In 25 years experience of leading field classes involving many hundred of students, this is first case of mental illness with which I have had to deal.
Residential foreign fieldtrip, two weeks.
The problem we had arose when a group of students told staff that one of their colleagues was behaving strangely and this was confirmed when we spoke to the student. The student was speaking in non-sequiturs, acted in a most eccentric manner and was clearly very disturbed.
Although the student concerned had suffered mental health problems in the past, this was unknown to the field course leaders and the student had signed a declaration stating that they were in good health and had no existing medical conditions.
The university authorities and the student's parents were informed, but the student refused to seek medical attention, and refused to agree to return home, even when offered a chaperon at no additional cost. Having faxed to the university an agreed statement about what the student had been offered and refused, we booked additional accommodation for the student, placing friends with them on a rota basis. The university paid for this. We also made sure that the field trip leaders saw the student on a regular basis. On return the student did agree to seek medical attention and the situation could then be taken into account at the meeting of the Board of Examiners, as could any possible adverse impact on the student group. The episode had a satisfactory outcome and the student graduated in the normal way.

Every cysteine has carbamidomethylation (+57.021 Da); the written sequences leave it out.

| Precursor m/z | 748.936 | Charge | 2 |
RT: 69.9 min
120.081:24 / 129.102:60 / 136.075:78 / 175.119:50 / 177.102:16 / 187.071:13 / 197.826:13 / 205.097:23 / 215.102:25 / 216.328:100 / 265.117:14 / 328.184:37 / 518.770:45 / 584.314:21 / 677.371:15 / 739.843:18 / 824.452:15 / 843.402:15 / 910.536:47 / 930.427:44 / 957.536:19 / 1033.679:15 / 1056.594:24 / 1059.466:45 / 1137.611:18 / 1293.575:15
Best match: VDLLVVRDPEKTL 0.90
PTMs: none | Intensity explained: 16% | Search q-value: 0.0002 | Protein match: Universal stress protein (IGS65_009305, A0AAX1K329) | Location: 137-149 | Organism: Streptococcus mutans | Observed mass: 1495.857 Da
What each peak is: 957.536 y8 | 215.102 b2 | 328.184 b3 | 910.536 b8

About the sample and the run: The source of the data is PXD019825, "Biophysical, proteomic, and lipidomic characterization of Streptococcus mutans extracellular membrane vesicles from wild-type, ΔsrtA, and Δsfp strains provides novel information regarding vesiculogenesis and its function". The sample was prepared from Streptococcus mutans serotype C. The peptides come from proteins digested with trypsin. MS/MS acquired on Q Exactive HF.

Two lessons were leant: 1) To specifically mention mental illness on the insurance and field course documentation. 2) To have a higher staffing ratio on foreign field classes. Both the above have been implemented.
Page updated 14 December 2001
GDN pages maintained by Phil Gravestock
© Geography Discipline Network/authors, 2001
ISBN: 1 86174 117 0